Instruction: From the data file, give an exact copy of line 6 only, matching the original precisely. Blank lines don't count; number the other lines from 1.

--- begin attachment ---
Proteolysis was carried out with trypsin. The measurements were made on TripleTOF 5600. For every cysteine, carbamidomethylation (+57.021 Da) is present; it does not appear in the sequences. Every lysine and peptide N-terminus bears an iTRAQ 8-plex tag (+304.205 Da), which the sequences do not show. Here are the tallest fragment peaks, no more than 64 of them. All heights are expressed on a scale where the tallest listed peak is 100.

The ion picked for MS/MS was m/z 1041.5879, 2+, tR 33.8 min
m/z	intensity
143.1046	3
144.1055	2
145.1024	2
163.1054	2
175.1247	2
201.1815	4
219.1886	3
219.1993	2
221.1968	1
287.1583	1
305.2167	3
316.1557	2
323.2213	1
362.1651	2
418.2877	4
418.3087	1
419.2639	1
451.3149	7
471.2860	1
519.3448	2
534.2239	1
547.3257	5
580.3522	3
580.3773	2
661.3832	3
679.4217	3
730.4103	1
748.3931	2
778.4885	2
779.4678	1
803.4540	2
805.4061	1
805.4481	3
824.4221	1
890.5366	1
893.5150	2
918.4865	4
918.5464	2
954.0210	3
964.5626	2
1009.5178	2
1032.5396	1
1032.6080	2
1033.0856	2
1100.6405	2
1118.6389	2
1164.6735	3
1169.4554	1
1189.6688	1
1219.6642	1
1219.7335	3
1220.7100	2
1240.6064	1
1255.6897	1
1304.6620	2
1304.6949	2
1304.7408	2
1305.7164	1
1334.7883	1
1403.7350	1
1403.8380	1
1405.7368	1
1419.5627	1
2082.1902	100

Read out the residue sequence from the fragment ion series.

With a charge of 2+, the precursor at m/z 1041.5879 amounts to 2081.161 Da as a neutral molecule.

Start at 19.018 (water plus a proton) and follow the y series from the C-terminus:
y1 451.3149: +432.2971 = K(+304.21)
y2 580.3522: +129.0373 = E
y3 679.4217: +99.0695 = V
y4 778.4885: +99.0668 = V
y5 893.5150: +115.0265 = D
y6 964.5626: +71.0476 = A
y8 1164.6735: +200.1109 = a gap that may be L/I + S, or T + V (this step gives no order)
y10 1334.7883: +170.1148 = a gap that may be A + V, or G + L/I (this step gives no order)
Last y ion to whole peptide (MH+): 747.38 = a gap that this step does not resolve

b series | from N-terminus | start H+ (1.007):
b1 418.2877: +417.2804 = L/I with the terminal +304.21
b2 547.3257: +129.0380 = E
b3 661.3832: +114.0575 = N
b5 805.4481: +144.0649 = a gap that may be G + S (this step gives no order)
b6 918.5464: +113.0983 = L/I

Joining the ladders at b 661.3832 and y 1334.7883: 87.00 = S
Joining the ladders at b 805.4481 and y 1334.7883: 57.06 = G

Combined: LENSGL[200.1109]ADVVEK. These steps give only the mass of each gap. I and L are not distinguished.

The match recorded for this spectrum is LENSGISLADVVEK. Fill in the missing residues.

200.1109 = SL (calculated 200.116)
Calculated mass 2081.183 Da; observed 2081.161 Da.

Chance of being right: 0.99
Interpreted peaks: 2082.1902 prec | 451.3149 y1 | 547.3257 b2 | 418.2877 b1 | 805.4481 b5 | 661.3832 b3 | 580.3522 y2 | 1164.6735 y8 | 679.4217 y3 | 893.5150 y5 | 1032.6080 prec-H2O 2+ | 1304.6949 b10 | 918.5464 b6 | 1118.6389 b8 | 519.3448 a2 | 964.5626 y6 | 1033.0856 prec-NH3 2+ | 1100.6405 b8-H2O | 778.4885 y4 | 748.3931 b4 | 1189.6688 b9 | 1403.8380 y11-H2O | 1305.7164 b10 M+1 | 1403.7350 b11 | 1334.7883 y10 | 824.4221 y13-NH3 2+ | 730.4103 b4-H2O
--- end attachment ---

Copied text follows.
145.1024	2